General Sir Rupert Smith: I have been out of the MoD for so long that I am not sure.

Q337 Mr Havard: But do you think the pace and the sequencing should be different?

  General Sir Rupert Smith: No, I don't see why we cannot change. If people cannot change in the Armed Forces, they are not fit for purpose. The whole of battle/war is change.

Q338 Mr Brazier: You have given us a very clear picture of what, in your view, we should have been trying to do in SDSR: producing a more flexible structure. If there were one really major change that you could make in the outcomes in order to deliver the clear goals that you have set out for us, what would it be? What really big thing would have been different in terms of where you would have prioritised?

  General Sir Rupert Smith: I am not only talking about the SDSR. We must not bring this just straight down to the Armed Forces. If we are doing this all together—on the same line—you have to understand the whole. That said, this probably lies across a number of things. It does not go into neat bits of equipment—whether we have aeroplanes or something like that. It is to do with the capacity to learn. It is intelligence in the broadest sense of the word. It is not just the secret stuff, and it is not just having the right radar. It is the capacity to operate and learn as a whole, and I do not see that there in large measure.

Q339 Penny Mordaunt: What do you think are the implications for UK security policy and the next SDSR if the Prime Minister's ambition to have a larger defence budget by 2015 is not realised?

  General Sir Rupert Smith: If the economy can stand it at the time and we stay on our current course, I imagine that we will find ourselves scrambling to fill in spaces that have been left by the current set of decisions. Unless we build in this capacity of what I have called elasticity, we will find it extremely difficult to use more money usefully, except to add a bit here and a bit there. We need a structure that is coherent and to a purpose on which to spend the extra money to make it that much better.

Q340 Penny Mordaunt: You have touched on planning and procurement, but what other big, fundamental things need to be addressed and changed?

  General Sir Rupert Smith: I do not know that they are, but I hope that the relationships with defence industries are being addressed. Of course we want value for money—we do not want to pay huge sums of money—but, in the end, what is on this island is the strategic base from which we operate. As I have said, we operate in conjunction with others. Unless we have the basis of something there, and industry is involved in this construct, we won't have that elasticity. They cannot do it if the production line or the design is not there. That does not require a Soviet-style demand for 1,000 tanks a year just to keep the industry going—that is not my point. The research and development, the possibility that this is of value in time, the concept demonstrators and those sorts of ideas need to be thought through and banked against the future, so that when you identify your threat, you have some capacity to deal with it.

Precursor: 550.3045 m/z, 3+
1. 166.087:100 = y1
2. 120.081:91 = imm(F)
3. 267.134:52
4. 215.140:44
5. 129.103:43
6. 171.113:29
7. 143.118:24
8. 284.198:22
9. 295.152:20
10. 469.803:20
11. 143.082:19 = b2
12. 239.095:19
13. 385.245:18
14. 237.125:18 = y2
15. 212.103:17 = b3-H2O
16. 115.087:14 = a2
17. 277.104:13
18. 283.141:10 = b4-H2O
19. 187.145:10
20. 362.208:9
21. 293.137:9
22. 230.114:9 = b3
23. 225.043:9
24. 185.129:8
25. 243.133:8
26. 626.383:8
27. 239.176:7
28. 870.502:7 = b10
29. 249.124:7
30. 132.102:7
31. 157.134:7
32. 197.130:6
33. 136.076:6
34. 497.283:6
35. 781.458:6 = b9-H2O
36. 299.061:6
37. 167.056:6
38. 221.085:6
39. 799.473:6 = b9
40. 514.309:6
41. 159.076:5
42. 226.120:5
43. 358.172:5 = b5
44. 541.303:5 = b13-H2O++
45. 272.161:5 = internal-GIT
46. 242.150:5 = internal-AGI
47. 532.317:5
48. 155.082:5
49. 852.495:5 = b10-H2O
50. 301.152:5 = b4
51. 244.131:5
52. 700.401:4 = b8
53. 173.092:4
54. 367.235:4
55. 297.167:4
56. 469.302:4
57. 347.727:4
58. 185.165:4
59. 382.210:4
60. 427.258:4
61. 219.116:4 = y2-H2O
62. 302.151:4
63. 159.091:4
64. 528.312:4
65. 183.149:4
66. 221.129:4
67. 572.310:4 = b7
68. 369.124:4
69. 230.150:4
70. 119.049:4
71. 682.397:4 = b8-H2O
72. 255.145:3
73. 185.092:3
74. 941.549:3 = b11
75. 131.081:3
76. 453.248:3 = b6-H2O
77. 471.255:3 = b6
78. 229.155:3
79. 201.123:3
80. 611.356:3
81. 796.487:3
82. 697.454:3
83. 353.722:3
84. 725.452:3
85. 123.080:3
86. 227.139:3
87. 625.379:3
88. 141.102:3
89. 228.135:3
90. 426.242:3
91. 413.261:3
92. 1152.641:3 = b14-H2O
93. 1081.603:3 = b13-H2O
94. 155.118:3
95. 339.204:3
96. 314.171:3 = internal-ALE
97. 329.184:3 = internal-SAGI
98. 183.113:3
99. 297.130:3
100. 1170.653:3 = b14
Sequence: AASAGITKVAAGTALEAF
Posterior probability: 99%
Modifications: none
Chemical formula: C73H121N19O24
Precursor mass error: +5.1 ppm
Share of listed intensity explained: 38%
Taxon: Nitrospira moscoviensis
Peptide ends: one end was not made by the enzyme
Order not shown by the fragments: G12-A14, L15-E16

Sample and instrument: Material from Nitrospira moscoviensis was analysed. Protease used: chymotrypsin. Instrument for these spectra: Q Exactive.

Q341 Mr Havard: Do you see that running also to the structures of the military—for example the balance between reserve forces and standing forces—and also maybe in the security area as well?

  General Sir Rupert Smith: Yes. We have Armed Forces that are reduced from something that my grandfather would recognise, in circumstances that my grandfather would not recognise, so I have no trouble with changing the structures.

Q342 Chair: Let us assume that we are writing the next SDSR in 2015. What three things would you say to us to ensure that we got that review right?

  General Sir Rupert Smith: Sort out the top hamper so that you have the decision-making capacity to recognise a threat for what it is when it appears and in time to deal with it; alter, or be thoroughly aware of, the way in which you are judging risk; and build a defence structure that is capable of—I called this elasticity—not only expansion, but also moving in another direction. Those would be my three.

  We have not discussed the middle one much. We have arrived at a methodology that is not, in itself, wrong, but it is a recognition of our vulnerabilities—it is about our vulnerabilities within the strategic base as opposed to out there, where, as you have said, half our objectives are. In the methodology, it assumes a threat and it assumes a context, but we do not know what the threats are. We acknowledge in the National Security Strategy that we have to manage the context, so we cannot be sure of what that is either. Those two sets of assumptions are likely to be ignored, particularly if we are going to address our risk assessment only every two years, which I think is very dodgy in a volatile world.

Q343 Chair: Is there anything else you would like to say about this?

  General Sir Rupert Smith: I could go on for a long time.

  Chair: Well, you have been utterly fascinating and we could go on listening to you for a long time, but we ought to allow you to go. Thank you very much indeed for your evidence; we are most grateful.